(Ottawa— 13 September, 2017) The Canadian Association of University Teachers (CAUT) has filed its argument before the Supreme Court of Canada in two appeals involving Trinity Western University (TWU).
The appeals spring from cases originating in Ontario and British Columbia between the university and those provinces’ law societies, both of which have rejected TWU’s attempts to gain recognition for its Christian law school. The British Columbia Court of Appeal overturned the decision of the Law Society of British Columbia, while the Ontario Court of Appeal upheld denial of accreditation by the Law Society of Upper Canada.
CAUT intervention is based on the violation of academic freedom at the proposed law school. There are four key aspects to academic freedom: freedom of teaching, freedom of research and publication, freedom to express one’s views in and of the educational institution (“intramural academic freedom”) and freedom to exercise citizenship rights without sanction (“extramural academic freedom”).
TWU doctrine requires students, staff and faculty to adhere to “historic orthodox Christianity” where Scriptures must be believed and obeyed in their entirety. CAUT argues that TWU’s faith test that reflects the TWU doctrine which faculty must meet on appointment and renew annually constitutes a violation of academic freedom as faculty are required to recognize and express the doctrine in teaching and scholarship.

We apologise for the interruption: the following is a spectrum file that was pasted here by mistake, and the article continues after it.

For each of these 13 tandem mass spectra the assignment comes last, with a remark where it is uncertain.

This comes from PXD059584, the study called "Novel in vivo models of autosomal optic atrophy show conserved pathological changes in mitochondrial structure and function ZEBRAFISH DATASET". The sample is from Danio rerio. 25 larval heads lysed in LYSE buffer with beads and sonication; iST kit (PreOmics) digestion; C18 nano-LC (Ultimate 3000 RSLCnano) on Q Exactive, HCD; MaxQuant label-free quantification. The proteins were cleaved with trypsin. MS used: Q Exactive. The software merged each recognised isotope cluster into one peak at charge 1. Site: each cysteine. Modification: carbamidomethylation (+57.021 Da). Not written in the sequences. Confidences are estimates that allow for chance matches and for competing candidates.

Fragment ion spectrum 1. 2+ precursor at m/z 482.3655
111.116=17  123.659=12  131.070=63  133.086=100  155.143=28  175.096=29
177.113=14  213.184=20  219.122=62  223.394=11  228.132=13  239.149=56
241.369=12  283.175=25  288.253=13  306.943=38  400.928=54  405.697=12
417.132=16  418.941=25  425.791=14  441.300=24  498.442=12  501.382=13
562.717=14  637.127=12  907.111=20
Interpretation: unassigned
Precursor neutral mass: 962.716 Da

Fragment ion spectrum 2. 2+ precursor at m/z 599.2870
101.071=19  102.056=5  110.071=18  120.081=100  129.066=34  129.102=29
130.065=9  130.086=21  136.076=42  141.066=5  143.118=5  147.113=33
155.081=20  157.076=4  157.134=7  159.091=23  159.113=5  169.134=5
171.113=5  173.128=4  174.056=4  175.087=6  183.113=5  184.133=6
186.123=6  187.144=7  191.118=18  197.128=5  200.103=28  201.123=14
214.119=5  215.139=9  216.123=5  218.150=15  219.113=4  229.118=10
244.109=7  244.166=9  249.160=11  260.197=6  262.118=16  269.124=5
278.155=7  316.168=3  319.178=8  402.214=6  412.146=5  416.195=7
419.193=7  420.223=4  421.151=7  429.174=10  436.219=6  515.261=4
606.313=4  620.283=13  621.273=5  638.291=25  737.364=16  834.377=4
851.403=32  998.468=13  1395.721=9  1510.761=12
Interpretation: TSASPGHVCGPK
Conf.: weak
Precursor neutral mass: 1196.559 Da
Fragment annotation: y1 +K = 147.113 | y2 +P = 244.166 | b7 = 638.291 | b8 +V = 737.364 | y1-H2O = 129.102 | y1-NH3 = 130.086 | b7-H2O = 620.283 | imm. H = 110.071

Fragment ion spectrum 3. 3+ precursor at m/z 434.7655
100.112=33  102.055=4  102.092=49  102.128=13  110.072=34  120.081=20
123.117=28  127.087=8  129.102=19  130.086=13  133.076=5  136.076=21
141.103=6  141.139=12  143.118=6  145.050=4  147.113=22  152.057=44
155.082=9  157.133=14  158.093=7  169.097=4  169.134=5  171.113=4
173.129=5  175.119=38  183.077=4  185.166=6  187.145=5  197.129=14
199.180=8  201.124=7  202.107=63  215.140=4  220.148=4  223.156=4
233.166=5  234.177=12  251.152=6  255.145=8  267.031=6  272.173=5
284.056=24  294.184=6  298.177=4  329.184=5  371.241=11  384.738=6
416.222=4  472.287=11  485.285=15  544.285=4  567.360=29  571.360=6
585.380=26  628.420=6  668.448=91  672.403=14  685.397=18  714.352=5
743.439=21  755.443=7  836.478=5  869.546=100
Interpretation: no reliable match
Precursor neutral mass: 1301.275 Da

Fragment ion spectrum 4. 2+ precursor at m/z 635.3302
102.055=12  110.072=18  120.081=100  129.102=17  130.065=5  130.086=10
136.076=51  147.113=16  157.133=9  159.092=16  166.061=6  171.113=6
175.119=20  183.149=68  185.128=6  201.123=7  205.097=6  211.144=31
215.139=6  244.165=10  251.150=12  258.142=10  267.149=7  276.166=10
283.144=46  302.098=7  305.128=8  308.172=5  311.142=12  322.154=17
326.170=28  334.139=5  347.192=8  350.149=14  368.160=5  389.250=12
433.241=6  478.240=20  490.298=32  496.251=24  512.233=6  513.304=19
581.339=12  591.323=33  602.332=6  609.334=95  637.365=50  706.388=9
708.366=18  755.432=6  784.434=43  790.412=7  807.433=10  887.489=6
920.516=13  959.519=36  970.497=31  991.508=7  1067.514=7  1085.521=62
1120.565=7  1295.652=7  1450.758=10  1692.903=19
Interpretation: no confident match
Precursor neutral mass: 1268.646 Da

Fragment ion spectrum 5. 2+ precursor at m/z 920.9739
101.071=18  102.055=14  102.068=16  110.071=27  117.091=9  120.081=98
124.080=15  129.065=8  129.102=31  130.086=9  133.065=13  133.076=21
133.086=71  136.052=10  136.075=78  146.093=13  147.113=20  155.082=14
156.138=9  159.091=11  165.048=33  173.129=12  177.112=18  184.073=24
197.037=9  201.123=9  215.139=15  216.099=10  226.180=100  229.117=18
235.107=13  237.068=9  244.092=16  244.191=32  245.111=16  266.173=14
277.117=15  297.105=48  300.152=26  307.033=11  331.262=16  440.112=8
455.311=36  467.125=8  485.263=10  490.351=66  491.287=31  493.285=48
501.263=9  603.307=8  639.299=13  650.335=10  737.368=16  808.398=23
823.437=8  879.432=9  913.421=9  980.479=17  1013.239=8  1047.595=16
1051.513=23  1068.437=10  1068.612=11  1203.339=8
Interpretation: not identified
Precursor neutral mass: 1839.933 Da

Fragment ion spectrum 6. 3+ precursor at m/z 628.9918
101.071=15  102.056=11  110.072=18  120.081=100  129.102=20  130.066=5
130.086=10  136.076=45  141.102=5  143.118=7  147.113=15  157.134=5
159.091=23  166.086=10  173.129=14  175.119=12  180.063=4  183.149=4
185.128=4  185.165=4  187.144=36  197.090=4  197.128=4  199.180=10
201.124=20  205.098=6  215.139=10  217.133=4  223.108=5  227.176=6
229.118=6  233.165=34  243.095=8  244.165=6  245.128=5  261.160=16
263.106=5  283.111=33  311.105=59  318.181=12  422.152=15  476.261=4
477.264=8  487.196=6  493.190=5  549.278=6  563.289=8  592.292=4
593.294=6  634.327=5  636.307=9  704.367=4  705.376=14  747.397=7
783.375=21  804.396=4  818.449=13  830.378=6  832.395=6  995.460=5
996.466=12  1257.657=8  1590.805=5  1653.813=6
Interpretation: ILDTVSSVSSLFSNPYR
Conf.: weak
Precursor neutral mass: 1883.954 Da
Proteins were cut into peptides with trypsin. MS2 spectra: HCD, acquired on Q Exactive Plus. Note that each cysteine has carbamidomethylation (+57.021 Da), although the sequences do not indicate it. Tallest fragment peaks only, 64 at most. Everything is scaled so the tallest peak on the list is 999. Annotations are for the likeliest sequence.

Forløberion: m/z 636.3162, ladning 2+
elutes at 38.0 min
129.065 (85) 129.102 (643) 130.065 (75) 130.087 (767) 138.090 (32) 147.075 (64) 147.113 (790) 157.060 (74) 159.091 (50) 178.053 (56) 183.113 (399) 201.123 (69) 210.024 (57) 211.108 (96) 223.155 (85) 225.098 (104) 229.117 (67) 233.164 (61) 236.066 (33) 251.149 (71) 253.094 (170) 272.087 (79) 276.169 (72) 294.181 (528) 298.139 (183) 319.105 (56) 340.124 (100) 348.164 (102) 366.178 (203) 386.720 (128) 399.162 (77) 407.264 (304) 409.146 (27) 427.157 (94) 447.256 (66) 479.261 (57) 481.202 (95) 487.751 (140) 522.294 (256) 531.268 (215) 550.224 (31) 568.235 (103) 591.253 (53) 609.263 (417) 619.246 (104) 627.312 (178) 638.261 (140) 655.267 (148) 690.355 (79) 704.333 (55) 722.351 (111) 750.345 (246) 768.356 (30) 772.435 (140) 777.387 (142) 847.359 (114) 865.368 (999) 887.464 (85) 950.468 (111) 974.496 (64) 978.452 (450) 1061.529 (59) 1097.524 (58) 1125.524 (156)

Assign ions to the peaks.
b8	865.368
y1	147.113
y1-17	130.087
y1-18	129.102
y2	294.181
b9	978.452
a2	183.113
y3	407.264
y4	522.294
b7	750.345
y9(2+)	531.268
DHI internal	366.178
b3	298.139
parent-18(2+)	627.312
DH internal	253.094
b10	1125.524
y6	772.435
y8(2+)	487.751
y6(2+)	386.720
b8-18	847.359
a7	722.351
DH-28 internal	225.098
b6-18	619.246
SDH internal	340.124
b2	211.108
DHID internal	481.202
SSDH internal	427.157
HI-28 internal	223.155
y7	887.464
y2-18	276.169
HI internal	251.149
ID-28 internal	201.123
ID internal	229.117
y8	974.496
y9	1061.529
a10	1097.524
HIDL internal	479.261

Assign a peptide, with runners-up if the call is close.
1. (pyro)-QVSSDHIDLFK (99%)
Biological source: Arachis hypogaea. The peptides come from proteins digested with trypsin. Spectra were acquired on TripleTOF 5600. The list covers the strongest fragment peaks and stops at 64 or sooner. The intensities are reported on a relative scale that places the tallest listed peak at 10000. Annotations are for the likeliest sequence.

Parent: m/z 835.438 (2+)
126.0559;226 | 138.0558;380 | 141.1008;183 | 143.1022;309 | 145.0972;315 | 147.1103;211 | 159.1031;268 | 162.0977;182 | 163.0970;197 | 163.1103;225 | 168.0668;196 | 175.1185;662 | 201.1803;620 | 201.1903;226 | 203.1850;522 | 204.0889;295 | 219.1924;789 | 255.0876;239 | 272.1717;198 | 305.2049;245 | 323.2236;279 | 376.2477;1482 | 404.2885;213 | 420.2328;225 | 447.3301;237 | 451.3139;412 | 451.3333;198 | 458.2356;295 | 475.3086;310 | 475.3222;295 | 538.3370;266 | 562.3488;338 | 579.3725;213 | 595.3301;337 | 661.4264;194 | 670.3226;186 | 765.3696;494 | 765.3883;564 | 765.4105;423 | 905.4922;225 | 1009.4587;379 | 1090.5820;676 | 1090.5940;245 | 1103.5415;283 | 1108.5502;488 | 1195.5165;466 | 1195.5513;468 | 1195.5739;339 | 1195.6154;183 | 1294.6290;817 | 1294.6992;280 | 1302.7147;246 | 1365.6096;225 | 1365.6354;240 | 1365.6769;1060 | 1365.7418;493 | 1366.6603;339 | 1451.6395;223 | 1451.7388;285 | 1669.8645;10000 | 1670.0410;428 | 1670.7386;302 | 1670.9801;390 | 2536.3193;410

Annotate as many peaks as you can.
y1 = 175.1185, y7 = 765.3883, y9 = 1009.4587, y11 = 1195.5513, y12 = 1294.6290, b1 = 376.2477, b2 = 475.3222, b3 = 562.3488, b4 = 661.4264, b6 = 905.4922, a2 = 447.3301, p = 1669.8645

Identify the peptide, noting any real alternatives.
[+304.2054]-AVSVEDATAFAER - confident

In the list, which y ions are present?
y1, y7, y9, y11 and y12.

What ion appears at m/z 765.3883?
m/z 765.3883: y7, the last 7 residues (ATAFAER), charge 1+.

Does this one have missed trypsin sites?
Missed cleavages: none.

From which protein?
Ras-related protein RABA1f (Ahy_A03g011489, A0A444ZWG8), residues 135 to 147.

“TWU’s Statement of Faith and Community Covenant requires academic staff to commit to a particular ideology or statement of faith as a condition of employment,” said CAUT executive director David Robinson. “Violating that commitment may result in discipline or sanction, and as such is an unwarranted and unacceptable constraint on academic freedom.”
In particular, it is the denial of same sex rights and relationships at TWU that led to the rejection of accreditation by the two law societies. In the balancing of equality rights and freedom of religion under the Canadian Charter of Rights and Freedoms at issue in these cases, CAUT takes the position that the violation of academic freedom at TWU would inhibit the promotion and protection of diversity that must be expected in legal education at a Canadian law school.
CAUT is one of 26 intervenors. The appeals will be heard over November 30 – December 1.
To read our factum, click here.
Lisa Keller, Communications Officer, Canadian Association of University Teachers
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